3. Worker C submits a formal request for flexible working, changing his work schedule so that he does not work on Wednesdays. Worker C has changed to working four days a week and is therefore entitled to 80% of the normal annual leave and statutory holiday allotment. Worker C may be required to use part of their normal annual leave to cover all public holidays, as pro-rating may not be sufficient depending on which days certain public holidays fall in a given year.

Employers often prefer to prorate annual leave and holidays based on hours rather than days when looking at different work models. Under this approach, a full-time worker (working a 5-day, 37.5-hour week) would be entitled to 60 hours off for the 8 recognized public holidays in England and Wales. A part-time worker, working 3 days a week for 22.5 hours would be entitled to prorated public holiday pay of 36 hours calculated by 22.5 / 37.5 x 60.

Compressed hour workers

When workers work a fixed number of hours each week but not the same number of hours each day, the law does not specify exactly how to integrate the minimum right to statutory holidays. Compressed workers will still be entitled to 5.6 weeks of leave per year of leave. Although a compressed worker is not part-time, as they can work full-time, employers often take the same approach as part-time workers to calculate vacation entitlement based on hours.

Example:

A compressed hour worker works 37.5 hours a week over four days instead of five. Their annual vacation entitlement would be calculated as follows: 37.5 x 5.6 weeks = 210 hours of vacation. Based on the worker’s compressed hours of 9 hours a day, one day of annual leave will be deducted at 9 hours from his total leave entitlement. At first glance, this employee might suggest that such a calculation does not give him 28 days of annual leave – he would be right. The important point to understand is that the legislation provides for 5.6 weeks leave and makes no reference to how many days this equates to – the calculation of days is something that is done in the workplace for convenience . By pushing this example to the end, if the employer were to allocate 28 full days of leave, the individual, who works only 4 days a week within the framework of his compressed working hours contract, would benefit from 7 weeks of leave. paid.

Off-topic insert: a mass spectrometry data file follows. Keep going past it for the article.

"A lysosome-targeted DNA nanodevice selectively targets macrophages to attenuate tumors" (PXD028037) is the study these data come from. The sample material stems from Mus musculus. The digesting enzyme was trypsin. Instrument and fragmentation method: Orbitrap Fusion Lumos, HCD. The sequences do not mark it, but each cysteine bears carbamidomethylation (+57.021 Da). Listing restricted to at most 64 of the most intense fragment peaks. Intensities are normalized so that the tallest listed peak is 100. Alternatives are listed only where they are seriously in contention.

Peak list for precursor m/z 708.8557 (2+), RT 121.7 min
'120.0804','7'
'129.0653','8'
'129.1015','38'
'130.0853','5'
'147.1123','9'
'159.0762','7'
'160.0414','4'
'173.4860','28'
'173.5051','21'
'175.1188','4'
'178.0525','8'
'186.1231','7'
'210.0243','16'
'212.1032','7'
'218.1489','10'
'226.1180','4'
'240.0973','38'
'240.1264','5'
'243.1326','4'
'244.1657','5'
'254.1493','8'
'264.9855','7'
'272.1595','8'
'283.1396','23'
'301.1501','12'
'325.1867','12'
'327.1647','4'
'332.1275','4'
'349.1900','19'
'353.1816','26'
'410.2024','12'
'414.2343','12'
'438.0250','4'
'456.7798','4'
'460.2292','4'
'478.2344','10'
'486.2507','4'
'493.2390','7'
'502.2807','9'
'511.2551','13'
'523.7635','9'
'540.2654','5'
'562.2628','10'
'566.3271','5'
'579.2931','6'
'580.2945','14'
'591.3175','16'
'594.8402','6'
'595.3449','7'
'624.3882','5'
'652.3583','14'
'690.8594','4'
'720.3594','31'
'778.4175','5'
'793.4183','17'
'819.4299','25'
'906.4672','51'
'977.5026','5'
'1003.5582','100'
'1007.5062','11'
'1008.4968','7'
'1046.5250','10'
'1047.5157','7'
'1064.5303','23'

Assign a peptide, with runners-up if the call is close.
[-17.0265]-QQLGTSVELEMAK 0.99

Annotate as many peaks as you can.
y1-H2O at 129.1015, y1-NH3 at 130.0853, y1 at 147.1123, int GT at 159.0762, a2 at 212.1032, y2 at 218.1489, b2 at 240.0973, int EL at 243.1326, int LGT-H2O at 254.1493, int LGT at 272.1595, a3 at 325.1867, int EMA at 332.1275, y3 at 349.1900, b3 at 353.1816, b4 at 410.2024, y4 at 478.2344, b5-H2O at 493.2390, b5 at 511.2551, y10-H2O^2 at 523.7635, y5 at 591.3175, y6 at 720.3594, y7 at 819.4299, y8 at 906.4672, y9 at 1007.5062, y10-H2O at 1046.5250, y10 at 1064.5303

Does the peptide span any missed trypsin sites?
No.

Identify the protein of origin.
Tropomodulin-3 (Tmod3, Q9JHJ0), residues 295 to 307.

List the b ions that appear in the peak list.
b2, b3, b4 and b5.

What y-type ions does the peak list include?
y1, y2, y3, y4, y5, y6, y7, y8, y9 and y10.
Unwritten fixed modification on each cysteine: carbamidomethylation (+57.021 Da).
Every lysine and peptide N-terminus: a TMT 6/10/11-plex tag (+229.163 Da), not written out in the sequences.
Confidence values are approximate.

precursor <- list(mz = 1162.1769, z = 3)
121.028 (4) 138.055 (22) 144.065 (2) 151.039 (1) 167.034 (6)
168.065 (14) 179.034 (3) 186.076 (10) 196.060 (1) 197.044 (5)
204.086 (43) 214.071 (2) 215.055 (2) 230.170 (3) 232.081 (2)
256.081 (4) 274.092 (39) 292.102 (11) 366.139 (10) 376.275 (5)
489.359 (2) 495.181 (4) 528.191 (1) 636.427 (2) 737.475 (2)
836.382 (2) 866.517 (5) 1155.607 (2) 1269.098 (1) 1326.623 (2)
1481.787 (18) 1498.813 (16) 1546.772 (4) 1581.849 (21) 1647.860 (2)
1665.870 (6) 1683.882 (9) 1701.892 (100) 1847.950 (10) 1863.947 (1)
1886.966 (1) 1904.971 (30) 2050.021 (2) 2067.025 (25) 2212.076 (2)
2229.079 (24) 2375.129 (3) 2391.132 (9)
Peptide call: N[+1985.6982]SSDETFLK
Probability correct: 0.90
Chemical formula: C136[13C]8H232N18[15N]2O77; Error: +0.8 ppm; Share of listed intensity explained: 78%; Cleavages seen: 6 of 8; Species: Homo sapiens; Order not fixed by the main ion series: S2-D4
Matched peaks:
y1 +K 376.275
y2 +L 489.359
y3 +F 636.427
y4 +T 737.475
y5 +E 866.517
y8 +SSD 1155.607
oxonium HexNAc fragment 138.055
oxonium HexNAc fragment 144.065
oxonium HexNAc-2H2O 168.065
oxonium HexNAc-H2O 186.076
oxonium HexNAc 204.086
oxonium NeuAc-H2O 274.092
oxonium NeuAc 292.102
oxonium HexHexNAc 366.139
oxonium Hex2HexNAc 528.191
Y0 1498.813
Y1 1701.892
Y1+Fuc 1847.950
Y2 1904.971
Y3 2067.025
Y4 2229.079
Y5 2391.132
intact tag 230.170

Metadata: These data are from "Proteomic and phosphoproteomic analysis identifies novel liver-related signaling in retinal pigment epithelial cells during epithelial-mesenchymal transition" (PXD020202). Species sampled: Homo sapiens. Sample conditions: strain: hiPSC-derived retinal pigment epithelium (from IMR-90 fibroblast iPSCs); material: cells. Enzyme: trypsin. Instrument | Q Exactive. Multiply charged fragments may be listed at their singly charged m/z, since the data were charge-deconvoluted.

What can employers do?

Employers should allow part-time/compressed hour workers to book their public holiday entitlement pro-rata as annual leave as part of their normal procedures. If a worker has to work on a public holiday, they should book it as their normal day off. If a business is closed on a public holiday, an employer could require the worker to take annual leave if they have to work that day by including it in their contract or giving proper notice. If a worker does not normally work on a Monday or Friday, then they can choose to take their holiday entitlement at another time during the holiday year.

In order to ensure a consistent and fair approach and to avoid any claims for less favorable treatment, employers should adopt a clear policy and/or guidance for workers on how they deal with public holiday entitlement for part-time workers. partiel. Employers may also wish to review their current contractual arrangements regarding leave entitlements for all types of staff within their workforce.